Shortly after All Saint’s Day in November, there is a seasonal abundance of oranges and mandarins on the island. For this reason Shrubb, an orange liqueur, is Martinique’s traditional Christmas beverage. You can buy a commercial bottle from any grocery store, but all the best ones are homemade.
Macerate peels of oranges, mandarins, and tangerines in white rum with cane sugar and other spices, and then leave the bottle in the sun to allow the flavours to marinate. It’s similar to Cointreau, though slightly spicier.
Other festive drinks you should stock up on are Punch Coco (a creamy rum punch made with coconut milk), Alexandra (a creamy grenadine-based liqueur), sorrel (a juice made with hibiscus flowers), and, of course, champagne.
By mid-November, you’re able to buy An Nou Chanté Noël, a collection of French Christmas carols that differ lyrically from those in mainland France. The choruses are often in Antillean Creole, the French-based creole spoken in places like Haiti, Dominica, and French Guiana. The hymns are sung to the rhythm of beguine, a style of music originating in Martinique that’s characterized by the tambour bèlè (an open-bottom drum with a goatskin head) and the ti-bwa (two wooden sticks that play on the back of the tambour), and call-and-response.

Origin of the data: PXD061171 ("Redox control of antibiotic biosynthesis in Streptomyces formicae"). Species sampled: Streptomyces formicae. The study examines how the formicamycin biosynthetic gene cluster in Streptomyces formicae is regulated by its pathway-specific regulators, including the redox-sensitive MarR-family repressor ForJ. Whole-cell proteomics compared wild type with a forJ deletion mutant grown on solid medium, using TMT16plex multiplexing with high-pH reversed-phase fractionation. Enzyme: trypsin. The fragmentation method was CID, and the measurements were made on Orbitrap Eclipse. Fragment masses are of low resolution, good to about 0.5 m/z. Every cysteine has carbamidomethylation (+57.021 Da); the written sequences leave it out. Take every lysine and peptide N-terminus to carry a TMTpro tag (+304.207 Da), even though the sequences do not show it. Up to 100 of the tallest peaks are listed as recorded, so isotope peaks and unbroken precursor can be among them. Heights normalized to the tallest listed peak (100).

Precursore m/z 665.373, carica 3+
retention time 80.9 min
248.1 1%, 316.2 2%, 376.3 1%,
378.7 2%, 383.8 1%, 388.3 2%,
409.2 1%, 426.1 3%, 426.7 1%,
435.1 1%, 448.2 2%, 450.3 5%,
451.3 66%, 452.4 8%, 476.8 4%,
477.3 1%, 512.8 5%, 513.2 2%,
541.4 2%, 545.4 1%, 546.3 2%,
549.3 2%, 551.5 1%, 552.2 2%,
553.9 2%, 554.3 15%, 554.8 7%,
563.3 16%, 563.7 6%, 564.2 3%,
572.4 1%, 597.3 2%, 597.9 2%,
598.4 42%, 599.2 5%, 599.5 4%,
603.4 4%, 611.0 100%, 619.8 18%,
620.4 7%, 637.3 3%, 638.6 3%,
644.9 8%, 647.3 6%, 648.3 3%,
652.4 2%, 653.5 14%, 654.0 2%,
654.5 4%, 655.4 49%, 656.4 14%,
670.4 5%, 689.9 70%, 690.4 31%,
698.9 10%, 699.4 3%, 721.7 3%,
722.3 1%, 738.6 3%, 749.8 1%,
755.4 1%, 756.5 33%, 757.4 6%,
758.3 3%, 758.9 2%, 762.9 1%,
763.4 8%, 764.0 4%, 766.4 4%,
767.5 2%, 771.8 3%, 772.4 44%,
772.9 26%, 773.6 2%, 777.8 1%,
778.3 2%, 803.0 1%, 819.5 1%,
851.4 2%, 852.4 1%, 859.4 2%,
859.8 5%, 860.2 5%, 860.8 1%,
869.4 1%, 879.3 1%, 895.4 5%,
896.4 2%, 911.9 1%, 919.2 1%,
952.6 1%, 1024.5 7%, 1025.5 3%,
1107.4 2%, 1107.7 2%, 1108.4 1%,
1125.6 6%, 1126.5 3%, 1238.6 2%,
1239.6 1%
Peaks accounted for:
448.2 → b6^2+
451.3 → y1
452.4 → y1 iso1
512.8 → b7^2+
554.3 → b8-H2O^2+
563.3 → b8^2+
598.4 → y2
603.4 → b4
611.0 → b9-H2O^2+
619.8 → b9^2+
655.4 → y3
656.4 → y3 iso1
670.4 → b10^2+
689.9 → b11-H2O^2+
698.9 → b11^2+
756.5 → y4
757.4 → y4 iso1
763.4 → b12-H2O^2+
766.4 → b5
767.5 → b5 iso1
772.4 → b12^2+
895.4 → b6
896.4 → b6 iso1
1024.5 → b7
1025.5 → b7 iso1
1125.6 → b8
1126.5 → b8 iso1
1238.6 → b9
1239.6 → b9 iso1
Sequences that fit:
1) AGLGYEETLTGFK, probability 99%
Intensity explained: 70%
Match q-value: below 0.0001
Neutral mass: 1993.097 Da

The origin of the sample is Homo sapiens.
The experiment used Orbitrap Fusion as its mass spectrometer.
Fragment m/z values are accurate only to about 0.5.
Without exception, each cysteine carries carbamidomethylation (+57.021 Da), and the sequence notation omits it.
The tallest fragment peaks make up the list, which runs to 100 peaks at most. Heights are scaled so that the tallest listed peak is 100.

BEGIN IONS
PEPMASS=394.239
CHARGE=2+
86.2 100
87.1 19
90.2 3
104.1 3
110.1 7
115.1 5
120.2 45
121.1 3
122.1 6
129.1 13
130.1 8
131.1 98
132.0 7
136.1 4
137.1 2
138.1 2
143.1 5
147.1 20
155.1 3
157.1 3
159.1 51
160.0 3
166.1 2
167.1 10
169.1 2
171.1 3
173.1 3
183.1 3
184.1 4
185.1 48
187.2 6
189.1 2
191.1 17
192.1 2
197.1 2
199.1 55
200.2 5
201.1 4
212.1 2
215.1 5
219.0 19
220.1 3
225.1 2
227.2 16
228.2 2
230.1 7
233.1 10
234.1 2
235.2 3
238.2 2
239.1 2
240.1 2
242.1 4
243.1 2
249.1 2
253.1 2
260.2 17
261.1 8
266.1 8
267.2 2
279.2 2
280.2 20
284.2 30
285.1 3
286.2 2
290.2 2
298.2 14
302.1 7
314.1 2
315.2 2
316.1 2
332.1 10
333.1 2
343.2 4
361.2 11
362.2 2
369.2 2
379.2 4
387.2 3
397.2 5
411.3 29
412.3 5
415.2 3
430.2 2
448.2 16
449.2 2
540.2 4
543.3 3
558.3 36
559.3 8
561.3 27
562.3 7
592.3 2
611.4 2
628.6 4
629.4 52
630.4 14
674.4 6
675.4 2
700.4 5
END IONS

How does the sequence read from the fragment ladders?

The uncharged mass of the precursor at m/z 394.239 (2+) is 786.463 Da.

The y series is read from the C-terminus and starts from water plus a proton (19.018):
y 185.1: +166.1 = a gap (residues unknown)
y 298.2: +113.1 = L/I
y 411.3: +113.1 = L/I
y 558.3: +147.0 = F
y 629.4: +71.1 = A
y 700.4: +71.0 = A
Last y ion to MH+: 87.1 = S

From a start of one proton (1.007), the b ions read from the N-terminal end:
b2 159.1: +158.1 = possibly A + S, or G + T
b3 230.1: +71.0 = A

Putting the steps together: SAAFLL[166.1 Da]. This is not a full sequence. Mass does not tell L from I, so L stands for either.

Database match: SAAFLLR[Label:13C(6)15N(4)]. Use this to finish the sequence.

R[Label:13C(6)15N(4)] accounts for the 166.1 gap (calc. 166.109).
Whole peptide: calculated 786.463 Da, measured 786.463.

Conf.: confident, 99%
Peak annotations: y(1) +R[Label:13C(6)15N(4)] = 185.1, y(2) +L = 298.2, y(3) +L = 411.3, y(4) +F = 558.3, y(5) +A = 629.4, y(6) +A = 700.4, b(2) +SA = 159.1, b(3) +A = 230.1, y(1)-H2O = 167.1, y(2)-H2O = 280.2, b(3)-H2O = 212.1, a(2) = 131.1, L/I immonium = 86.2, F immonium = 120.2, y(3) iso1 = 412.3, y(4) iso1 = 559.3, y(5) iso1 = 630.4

These Christmas carols are strictly reserved for the period from Advent until the night of Christmas, and this booklet will be your lifeline at the traditional Martinican celebrations called Chanté Nwel.
Maybe you’ll be lucky enough to be invited to a family or small community Chanté Nwel, where everyone brings traditional Martinican Christmas fare and drinks to share, and everyone sings and dances together. The most heavily attended Chanté Nwel are those that feature the best Kantik groups, and are essentially large concerts with people holding their booklets and singing songs like “Tire le cochon” (“Gut the Pig” — more on that shortly) to the tune of “Jingle Bells” and dancing.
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